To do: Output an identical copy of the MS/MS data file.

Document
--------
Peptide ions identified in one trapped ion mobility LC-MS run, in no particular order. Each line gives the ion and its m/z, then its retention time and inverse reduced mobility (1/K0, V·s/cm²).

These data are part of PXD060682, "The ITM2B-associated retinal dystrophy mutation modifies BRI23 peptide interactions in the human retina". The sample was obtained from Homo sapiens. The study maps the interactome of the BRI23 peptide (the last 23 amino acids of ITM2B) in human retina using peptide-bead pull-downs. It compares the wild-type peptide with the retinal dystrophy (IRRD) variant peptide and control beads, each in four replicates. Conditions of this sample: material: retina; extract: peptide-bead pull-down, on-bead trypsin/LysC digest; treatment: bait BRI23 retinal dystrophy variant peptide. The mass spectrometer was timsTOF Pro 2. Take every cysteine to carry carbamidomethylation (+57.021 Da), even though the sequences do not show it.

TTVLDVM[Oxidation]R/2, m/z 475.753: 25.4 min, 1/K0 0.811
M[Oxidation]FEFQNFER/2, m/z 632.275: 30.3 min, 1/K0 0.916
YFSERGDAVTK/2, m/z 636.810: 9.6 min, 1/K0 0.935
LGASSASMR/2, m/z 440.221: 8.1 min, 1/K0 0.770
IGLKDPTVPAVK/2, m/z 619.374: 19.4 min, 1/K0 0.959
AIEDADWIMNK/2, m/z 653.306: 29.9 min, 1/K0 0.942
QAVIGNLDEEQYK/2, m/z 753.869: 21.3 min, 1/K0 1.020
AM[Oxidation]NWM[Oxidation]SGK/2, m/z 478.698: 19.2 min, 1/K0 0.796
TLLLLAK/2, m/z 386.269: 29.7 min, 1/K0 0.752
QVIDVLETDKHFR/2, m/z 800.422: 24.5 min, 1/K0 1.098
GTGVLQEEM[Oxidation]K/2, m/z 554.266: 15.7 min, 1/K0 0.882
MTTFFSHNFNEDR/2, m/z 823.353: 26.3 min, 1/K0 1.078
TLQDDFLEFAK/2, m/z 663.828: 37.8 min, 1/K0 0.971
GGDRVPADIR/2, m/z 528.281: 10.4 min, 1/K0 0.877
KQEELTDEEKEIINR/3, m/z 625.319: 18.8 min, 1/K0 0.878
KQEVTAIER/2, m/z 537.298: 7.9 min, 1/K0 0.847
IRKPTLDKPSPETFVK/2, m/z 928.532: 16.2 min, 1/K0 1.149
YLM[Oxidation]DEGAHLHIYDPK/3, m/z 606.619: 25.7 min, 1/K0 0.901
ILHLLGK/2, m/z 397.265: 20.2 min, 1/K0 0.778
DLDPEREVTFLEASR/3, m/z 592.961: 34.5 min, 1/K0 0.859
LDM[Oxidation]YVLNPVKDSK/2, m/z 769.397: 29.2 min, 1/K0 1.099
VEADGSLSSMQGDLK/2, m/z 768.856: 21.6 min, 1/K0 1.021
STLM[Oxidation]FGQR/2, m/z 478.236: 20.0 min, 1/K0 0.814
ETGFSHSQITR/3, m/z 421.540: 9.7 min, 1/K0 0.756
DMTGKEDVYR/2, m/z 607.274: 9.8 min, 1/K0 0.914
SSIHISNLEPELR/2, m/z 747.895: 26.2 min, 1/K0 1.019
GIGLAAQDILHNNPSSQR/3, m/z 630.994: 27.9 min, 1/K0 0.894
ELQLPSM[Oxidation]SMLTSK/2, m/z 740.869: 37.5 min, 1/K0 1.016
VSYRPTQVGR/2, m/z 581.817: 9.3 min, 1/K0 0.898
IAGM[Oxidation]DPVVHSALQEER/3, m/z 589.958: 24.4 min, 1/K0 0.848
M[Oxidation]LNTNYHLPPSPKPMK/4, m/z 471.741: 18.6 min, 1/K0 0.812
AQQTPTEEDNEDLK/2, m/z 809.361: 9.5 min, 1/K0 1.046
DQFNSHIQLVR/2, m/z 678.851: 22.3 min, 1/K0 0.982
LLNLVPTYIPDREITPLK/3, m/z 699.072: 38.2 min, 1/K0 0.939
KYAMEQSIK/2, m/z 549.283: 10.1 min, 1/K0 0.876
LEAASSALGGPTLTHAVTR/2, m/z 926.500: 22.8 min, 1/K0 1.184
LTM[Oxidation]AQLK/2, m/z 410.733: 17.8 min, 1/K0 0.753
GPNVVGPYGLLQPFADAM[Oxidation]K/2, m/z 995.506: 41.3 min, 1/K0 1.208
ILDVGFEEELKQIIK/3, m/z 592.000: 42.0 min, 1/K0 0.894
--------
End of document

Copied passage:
Peptide ions identified in one trapped ion mobility LC-MS run, in no particular order. Each line gives the ion and its m/z, then its retention time and inverse reduced mobility (1/K0, V·s/cm²).

These data are part of PXD060682, "The ITM2B-associated retinal dystrophy mutation modifies BRI23 peptide interactions in the human retina". The sample was obtained from Homo sapiens. The study maps the interactome of the BRI23 peptide (the last 23 amino acids of ITM2B) in human retina using peptide-bead pull-downs. It compares the wild-type peptide with the retinal dystrophy (IRRD) variant peptide and control beads, each in four replicates. Conditions of this sample: material: retina; extract: peptide-bead pull-down, on-bead trypsin/LysC digest; treatment: bait BRI23 retinal dystrophy variant peptide. The mass spectrometer was timsTOF Pro 2. Take every cysteine to carry carbamidomethylation (+57.021 Da), even though the sequences do not show it.

TTVLDVM[Oxidation]R/2, m/z 475.753: 25.4 min, 1/K0 0.811
M[Oxidation]FEFQNFER/2, m/z 632.275: 30.3 min, 1/K0 0.916
YFSERGDAVTK/2, m/z 636.810: 9.6 min, 1/K0 0.935
LGASSASMR/2, m/z 440.221: 8.1 min, 1/K0 0.770
IGLKDPTVPAVK/2, m/z 619.374: 19.4 min, 1/K0 0.959
AIEDADWIMNK/2, m/z 653.306: 29.9 min, 1/K0 0.942
QAVIGNLDEEQYK/2, m/z 753.869: 21.3 min, 1/K0 1.020
AM[Oxidation]NWM[Oxidation]SGK/2, m/z 478.698: 19.2 min, 1/K0 0.796
TLLLLAK/2, m/z 386.269: 29.7 min, 1/K0 0.752
QVIDVLETDKHFR/2, m/z 800.422: 24.5 min, 1/K0 1.098
GTGVLQEEM[Oxidation]K/2, m/z 554.266: 15.7 min, 1/K0 0.882
MTTFFSHNFNEDR/2, m/z 823.353: 26.3 min, 1/K0 1.078
TLQDDFLEFAK/2, m/z 663.828: 37.8 min, 1/K0 0.971
GGDRVPADIR/2, m/z 528.281: 10.4 min, 1/K0 0.877
KQEELTDEEKEIINR/3, m/z 625.319: 18.8 min, 1/K0 0.878
KQEVTAIER/2, m/z 537.298: 7.9 min, 1/K0 0.847
IRKPTLDKPSPETFVK/2, m/z 928.532: 16.2 min, 1/K0 1.149
YLM[Oxidation]DEGAHLHIYDPK/3, m/z 606.619: 25.7 min, 1/K0 0.901
ILHLLGK/2, m/z 397.265: 20.2 min, 1/K0 0.778
DLDPEREVTFLEASR/3, m/z 592.961: 34.5 min, 1/K0 0.859
LDM[Oxidation]YVLNPVKDSK/2, m/z 769.397: 29.2 min, 1/K0 1.099
VEADGSLSSMQGDLK/2, m/z 768.856: 21.6 min, 1/K0 1.021
STLM[Oxidation]FGQR/2, m/z 478.236: 20.0 min, 1/K0 0.814
ETGFSHSQITR/3, m/z 421.540: 9.7 min, 1/K0 0.756
DMTGKEDVYR/2, m/z 607.274: 9.8 min, 1/K0 0.914
SSIHISNLEPELR/2, m/z 747.895: 26.2 min, 1/K0 1.019
GIGLAAQDILHNNPSSQR/3, m/z 630.994: 27.9 min, 1/K0 0.894
ELQLPSM[Oxidation]SMLTSK/2, m/z 740.869: 37.5 min, 1/K0 1.016
VSYRPTQVGR/2, m/z 581.817: 9.3 min, 1/K0 0.898
IAGM[Oxidation]DPVVHSALQEER/3, m/z 589.958: 24.4 min, 1/K0 0.848
M[Oxidation]LNTNYHLPPSPKPMK/4, m/z 471.741: 18.6 min, 1/K0 0.812
AQQTPTEEDNEDLK/2, m/z 809.361: 9.5 min, 1/K0 1.046
DQFNSHIQLVR/2, m/z 678.851: 22.3 min, 1/K0 0.982
LLNLVPTYIPDREITPLK/3, m/z 699.072: 38.2 min, 1/K0 0.939
KYAMEQSIK/2, m/z 549.283: 10.1 min, 1/K0 0.876
LEAASSALGGPTLTHAVTR/2, m/z 926.500: 22.8 min, 1/K0 1.184
LTM[Oxidation]AQLK/2, m/z 410.733: 17.8 min, 1/K0 0.753
GPNVVGPYGLLQPFADAM[Oxidation]K/2, m/z 995.506: 41.3 min, 1/K0 1.208
ILDVGFEEELKQIIK/3, m/z 592.000: 42.0 min, 1/K0 0.894